|The “green dragon” observed during the journey. Penny is the author of “Six Antidotes to Technology.”|
George Battles an Allergic Reaction
We had a pretty scary experience as we were climbing Sfika, the mountain you cross to get to Prespa. When we seemed to be near the top of the pass, there was a lovely little brook, where I dismounted to let George drink. I continued on foot as I normally do before we stop for lunch to let George cool off. George kept nudging me, which is an annoying habit he has, so I didn't take much notice. But when we stopped and I started to untack him, I realised to my horror that he had been trying to tell me something. He was totally covered in spots. Then, as I watched, he started to swell up. In no time his head was like a balloon, with his head collar biting into his skin. His eyes closed up, and his nose became hard. I phoned my dear vet. He knows me of old and recognised my controlled hysteria.
"Oh, I often get dogs in with that," he said. "Not one has died, but the symptoms are alarming."
He could say that again. By that time George was down, groaning and wheezing.
"But after a short while they often spontaneously disappear."
|George suffering from a severe allergic reaction.|
Which is exactly what they did. After a while George stood up, gave himself a shake and indicated that a drink of water would be nice. He had a good, long drink and started to graze. His head was still like a hippopotamus, and his eyes still closed up, but he seemed comfortable.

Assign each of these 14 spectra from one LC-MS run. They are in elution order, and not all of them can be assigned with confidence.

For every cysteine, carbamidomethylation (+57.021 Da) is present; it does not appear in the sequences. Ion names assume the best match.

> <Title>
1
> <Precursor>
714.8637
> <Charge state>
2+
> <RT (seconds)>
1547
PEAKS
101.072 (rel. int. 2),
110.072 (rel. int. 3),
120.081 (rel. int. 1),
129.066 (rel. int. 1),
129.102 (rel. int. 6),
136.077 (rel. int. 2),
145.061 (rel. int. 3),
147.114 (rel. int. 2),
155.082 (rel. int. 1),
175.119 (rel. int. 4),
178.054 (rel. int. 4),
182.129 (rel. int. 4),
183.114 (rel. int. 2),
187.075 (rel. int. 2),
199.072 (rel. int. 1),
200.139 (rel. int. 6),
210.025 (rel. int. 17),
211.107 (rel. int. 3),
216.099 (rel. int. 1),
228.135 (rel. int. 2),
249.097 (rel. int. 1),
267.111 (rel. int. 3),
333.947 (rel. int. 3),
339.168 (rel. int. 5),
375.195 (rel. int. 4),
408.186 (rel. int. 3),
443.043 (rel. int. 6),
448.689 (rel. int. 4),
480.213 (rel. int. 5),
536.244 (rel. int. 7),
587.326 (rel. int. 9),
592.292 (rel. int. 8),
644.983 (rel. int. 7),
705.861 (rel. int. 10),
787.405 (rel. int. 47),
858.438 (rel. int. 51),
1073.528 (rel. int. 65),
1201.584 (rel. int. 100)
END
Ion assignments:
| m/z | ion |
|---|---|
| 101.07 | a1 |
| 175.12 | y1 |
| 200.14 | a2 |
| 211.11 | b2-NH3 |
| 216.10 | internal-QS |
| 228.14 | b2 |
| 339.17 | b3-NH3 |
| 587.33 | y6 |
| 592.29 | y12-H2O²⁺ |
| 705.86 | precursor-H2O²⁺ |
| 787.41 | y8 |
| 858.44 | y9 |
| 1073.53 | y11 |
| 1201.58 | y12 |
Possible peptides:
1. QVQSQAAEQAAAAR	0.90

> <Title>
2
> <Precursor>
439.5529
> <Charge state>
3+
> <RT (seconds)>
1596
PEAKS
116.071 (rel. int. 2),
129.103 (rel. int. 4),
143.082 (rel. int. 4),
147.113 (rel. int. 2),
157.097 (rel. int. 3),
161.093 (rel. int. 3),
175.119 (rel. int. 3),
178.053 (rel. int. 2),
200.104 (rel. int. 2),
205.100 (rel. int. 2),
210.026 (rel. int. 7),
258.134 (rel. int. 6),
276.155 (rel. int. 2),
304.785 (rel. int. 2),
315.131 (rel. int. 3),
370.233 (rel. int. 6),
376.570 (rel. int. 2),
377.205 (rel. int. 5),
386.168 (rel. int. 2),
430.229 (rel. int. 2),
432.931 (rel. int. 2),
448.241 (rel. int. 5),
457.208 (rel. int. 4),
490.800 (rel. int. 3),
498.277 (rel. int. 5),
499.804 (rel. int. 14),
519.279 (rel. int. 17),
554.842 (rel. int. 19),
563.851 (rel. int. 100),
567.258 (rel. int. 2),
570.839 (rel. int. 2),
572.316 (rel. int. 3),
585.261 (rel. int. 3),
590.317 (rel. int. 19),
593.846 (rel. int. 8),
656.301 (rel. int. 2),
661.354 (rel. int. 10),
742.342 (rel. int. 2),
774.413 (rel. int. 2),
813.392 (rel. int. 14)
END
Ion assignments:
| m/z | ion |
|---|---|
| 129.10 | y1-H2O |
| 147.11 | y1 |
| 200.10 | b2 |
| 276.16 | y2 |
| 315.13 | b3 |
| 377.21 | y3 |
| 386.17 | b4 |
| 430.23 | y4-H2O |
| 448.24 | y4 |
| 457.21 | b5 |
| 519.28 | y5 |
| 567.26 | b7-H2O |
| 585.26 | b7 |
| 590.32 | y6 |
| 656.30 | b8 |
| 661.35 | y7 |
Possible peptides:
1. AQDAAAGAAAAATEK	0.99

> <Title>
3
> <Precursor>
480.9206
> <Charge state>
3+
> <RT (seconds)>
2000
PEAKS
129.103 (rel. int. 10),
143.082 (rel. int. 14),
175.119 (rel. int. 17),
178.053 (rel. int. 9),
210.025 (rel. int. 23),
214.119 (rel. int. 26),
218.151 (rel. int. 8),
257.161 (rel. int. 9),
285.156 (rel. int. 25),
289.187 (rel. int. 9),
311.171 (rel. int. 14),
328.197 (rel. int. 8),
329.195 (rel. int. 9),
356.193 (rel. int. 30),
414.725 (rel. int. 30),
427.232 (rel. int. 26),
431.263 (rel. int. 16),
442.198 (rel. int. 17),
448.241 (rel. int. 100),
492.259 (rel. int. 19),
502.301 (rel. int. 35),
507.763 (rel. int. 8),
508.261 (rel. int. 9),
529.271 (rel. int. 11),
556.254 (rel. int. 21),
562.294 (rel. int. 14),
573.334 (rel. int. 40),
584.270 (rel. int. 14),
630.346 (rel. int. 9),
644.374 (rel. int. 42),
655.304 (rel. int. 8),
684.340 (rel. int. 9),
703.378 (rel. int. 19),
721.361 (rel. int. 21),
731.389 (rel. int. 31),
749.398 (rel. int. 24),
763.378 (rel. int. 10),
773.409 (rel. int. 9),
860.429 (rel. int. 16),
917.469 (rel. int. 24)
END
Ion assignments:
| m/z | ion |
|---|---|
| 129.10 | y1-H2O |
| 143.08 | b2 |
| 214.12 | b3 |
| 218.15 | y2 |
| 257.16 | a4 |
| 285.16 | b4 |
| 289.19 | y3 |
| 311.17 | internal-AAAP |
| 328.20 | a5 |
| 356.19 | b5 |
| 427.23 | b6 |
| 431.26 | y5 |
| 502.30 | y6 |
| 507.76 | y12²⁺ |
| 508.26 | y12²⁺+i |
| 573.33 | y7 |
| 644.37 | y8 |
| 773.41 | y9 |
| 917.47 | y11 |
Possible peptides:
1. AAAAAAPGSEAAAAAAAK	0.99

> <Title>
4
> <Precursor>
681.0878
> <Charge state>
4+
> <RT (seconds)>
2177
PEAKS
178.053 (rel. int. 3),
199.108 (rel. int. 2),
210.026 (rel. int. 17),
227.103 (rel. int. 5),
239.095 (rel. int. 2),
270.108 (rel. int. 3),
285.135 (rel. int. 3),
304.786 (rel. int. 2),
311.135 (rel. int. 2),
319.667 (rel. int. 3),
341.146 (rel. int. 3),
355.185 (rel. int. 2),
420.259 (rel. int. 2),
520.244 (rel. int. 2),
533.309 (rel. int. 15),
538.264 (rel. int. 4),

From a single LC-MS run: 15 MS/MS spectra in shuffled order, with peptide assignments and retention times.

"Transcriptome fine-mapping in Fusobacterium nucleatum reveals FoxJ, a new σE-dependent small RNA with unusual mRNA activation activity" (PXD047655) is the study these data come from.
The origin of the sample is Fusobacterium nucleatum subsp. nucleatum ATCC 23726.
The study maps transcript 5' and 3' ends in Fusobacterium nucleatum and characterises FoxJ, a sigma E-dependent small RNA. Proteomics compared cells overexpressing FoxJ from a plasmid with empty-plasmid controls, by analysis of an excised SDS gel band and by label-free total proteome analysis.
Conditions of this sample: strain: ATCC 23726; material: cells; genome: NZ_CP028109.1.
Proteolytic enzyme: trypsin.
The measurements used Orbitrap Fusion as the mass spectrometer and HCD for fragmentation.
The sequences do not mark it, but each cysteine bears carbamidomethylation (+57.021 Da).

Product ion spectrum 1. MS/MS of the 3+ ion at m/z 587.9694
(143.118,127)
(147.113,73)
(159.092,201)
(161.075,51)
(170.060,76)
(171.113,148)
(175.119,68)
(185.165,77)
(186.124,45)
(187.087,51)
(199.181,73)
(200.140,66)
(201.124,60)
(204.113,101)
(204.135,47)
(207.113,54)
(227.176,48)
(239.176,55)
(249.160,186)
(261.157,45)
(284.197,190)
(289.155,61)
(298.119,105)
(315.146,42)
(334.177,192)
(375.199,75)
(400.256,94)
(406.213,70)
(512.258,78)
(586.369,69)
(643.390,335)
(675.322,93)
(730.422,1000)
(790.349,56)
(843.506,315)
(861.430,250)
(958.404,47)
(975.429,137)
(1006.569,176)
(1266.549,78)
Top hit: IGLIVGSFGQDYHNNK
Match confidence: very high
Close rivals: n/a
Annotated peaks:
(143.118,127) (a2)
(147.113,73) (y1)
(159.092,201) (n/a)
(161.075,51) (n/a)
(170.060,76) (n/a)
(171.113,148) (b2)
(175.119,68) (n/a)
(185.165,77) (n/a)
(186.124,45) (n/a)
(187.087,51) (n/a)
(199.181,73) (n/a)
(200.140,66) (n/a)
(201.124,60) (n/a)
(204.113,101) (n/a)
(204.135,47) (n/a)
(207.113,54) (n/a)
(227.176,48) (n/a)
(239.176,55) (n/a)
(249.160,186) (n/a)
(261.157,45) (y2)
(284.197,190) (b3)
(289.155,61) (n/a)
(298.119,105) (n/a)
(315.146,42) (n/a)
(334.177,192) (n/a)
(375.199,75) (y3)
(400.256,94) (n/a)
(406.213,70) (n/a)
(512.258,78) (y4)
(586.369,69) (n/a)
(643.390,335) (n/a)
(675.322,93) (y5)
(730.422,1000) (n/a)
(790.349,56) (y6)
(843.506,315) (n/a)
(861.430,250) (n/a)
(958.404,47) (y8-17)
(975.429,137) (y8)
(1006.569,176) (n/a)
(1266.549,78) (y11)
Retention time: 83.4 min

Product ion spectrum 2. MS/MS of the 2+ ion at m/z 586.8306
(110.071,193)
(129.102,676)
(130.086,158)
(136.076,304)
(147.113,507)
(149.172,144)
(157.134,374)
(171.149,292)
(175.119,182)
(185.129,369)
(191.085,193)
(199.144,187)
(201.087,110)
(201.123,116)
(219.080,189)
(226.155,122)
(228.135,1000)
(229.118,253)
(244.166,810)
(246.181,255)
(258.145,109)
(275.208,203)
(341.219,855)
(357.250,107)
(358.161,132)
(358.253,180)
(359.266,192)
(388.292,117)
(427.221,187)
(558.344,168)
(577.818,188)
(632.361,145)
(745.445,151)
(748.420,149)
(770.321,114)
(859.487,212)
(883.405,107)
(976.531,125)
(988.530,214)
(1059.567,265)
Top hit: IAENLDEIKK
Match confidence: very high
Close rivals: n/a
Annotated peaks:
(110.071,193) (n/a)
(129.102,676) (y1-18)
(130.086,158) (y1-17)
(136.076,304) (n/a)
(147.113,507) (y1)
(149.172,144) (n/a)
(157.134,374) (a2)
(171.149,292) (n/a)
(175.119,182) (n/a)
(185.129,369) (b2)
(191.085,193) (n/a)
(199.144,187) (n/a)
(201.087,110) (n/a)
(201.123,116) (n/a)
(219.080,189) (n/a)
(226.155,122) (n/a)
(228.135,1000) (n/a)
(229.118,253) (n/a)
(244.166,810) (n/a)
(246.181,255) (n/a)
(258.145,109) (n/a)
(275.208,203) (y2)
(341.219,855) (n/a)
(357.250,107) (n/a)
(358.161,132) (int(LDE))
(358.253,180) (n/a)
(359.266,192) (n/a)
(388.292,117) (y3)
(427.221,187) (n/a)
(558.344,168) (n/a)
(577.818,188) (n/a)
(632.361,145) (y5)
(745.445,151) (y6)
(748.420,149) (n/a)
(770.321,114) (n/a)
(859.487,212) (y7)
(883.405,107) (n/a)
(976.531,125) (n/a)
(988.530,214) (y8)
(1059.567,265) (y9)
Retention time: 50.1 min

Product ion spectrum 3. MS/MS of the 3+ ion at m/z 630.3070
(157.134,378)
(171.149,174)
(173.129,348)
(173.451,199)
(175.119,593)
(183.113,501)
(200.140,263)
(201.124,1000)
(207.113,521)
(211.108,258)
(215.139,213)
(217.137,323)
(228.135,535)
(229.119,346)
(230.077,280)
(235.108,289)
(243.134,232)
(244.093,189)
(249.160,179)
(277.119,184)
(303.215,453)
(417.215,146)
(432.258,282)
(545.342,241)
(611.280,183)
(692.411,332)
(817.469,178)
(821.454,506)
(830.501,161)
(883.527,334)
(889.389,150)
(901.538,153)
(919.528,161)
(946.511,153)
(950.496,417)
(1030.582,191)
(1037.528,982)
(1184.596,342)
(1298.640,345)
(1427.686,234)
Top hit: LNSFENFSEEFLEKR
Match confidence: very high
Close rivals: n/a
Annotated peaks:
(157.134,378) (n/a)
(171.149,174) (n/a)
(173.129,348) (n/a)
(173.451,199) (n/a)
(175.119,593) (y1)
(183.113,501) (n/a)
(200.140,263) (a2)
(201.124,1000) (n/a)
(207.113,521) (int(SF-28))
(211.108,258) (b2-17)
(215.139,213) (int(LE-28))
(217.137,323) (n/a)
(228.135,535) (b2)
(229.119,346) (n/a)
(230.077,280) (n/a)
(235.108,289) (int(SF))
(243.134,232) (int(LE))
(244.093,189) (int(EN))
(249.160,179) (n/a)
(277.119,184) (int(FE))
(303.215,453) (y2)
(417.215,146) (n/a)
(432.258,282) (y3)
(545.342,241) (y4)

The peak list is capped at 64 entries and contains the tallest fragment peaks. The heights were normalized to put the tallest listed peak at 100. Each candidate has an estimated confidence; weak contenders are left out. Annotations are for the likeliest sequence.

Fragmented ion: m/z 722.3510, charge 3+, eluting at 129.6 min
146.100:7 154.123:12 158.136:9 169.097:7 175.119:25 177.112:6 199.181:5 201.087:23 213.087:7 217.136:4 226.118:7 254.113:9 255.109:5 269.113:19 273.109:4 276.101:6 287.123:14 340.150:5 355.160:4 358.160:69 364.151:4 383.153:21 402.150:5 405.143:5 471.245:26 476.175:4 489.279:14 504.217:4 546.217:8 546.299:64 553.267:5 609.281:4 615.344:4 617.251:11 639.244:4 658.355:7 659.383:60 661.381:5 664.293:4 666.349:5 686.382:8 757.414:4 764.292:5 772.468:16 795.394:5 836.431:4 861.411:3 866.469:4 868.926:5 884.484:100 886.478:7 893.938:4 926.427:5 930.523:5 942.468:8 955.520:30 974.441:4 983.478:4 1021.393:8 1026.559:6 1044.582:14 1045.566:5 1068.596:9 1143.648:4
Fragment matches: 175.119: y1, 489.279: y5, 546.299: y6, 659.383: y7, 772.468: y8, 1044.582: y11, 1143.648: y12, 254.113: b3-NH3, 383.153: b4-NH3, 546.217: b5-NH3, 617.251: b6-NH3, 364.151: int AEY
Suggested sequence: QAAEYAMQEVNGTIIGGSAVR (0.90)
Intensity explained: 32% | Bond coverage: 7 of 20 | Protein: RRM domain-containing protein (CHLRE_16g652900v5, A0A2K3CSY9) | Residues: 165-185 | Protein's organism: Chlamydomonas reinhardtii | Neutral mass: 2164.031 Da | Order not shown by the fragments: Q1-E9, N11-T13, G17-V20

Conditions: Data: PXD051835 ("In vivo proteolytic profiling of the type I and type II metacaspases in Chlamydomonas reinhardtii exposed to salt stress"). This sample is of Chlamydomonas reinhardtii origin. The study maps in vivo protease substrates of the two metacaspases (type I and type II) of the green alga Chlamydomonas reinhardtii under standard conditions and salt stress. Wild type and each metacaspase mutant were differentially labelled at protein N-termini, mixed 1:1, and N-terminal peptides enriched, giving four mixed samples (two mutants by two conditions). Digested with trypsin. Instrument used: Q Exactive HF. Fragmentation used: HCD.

I decided that the way to reduce swelling is movement, and so I tacked him up and we set off. George's head was still too swollen to put his bridle on, but his head collar fitted, if snugly.
After a few minutes George stopped for a pee. The swelling subsided, the spots disappeared. Just like that. As if they had never been.
Horse Rustling on Sfika
As we crossed over Sfika, a large flotilla of pelicans, stately and elegant, flew overhead, cream and black against the azure sky.
The reason there are still any pelicans in Prespa is because “The Society for the Protection of Prespa” has saved them. By stubbornly refusing to bow to the inevitable, in a way that is an inspiration and example to us all, Myrsini Malakou and her doughty band have made sure that not only are the birds still there, enchanting the place, but there are lots of them and more every year. Yes, they are thriving and increasing.
I stayed in Prespa for a few days so that George could recover from his allergic attack on the ascent, and then, when he had had a good break, we set off up Varnous. Varnous is on the border with FYROM. Its lower slopes were being grazed down to the stone by an unsustainable number of cattle and a few scrawny ponies. Sfika, on the other hand, which borders Albania, was very grassy indeed.
Why? A woman who brings cattle up to Prespa in the summer, Kyria Maria, explained:
As a girl she and her family had walked the cattle up from Elassona, where they lived in the winter, to their traditional summer grazing on Sfika. They took about fifteen days to do it.
"We grazed the animals on Sfika. We'd take them up there and then leave them more or less to themselves till it was time to go back to Elassona. It is all changed now. We can't leave any animals up on Sfika; they just get stolen. And we daren't stay up there to guard them; it's too dangerous. So we all have to have our cattle on Varnous. The Skopje people, well, they are good people, so it is safe there."